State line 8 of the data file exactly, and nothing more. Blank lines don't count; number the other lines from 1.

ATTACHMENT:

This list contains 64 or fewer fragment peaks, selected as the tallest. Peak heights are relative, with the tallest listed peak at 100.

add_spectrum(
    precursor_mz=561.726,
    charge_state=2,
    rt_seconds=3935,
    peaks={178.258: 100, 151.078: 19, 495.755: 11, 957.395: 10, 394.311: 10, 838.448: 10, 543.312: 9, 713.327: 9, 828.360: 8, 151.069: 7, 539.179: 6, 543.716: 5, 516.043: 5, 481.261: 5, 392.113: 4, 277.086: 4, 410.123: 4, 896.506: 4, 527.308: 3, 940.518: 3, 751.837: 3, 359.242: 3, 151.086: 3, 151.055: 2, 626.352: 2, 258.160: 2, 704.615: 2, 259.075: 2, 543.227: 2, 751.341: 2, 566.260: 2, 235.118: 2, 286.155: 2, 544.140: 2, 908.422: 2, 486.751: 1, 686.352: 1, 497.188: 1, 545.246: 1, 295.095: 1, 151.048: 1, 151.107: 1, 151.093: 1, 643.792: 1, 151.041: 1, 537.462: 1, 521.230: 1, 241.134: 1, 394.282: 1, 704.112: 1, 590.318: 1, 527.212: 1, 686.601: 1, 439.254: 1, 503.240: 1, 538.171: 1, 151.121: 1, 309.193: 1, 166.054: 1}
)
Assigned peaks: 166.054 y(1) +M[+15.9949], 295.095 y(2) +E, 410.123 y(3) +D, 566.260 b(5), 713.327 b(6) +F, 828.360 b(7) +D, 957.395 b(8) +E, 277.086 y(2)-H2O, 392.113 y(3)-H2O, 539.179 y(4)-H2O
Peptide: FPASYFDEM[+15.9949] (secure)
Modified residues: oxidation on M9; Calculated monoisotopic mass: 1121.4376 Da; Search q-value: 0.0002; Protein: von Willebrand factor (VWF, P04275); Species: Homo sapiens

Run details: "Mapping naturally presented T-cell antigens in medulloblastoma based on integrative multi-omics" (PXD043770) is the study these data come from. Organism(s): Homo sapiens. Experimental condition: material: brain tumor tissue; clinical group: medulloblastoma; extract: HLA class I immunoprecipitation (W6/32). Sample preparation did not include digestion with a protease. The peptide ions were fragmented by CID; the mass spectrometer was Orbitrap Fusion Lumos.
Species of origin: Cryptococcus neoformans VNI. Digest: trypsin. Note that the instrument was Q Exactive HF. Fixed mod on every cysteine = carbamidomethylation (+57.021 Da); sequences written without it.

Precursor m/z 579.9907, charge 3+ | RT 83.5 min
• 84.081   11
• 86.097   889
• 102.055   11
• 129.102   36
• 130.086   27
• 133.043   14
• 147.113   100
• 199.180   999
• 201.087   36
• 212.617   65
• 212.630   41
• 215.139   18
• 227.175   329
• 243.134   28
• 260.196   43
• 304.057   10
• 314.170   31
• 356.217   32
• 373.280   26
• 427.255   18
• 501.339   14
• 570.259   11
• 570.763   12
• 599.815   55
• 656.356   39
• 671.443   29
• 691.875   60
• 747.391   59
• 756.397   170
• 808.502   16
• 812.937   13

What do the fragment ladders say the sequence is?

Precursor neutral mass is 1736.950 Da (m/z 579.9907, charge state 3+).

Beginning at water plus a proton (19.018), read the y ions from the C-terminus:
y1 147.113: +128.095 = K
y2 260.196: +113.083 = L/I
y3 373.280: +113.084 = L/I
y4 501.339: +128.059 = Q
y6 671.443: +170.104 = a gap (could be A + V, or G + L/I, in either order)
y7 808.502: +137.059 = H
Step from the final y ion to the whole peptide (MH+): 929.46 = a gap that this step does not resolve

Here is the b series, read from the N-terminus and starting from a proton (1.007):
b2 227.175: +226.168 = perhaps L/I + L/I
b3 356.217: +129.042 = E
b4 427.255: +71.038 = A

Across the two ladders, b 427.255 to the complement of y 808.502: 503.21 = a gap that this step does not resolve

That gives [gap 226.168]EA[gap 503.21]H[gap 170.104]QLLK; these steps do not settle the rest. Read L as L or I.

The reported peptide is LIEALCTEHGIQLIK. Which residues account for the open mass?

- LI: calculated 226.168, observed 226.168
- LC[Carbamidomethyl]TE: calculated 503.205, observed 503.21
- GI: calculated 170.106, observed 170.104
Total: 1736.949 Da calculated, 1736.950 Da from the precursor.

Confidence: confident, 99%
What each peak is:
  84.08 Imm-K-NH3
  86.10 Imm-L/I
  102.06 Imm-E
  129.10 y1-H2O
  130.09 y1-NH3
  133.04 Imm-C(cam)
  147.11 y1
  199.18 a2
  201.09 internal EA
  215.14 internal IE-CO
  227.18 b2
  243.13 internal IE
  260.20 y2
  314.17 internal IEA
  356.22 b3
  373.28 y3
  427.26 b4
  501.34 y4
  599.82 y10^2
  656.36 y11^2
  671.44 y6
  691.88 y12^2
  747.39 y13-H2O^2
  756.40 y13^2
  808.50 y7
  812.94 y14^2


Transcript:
Assigned peaks: 166.054 y(1) +M[+15.9949], 295.095 y(2) +E, 410.123 y(3) +D, 566.260 b(5), 713.327 b(6) +F, 828.360 b(7) +D, 957.395 b(8) +E, 277.086 y(2)-H2O, 392.113 y(3)-H2O, 539.179 y(4)-H2O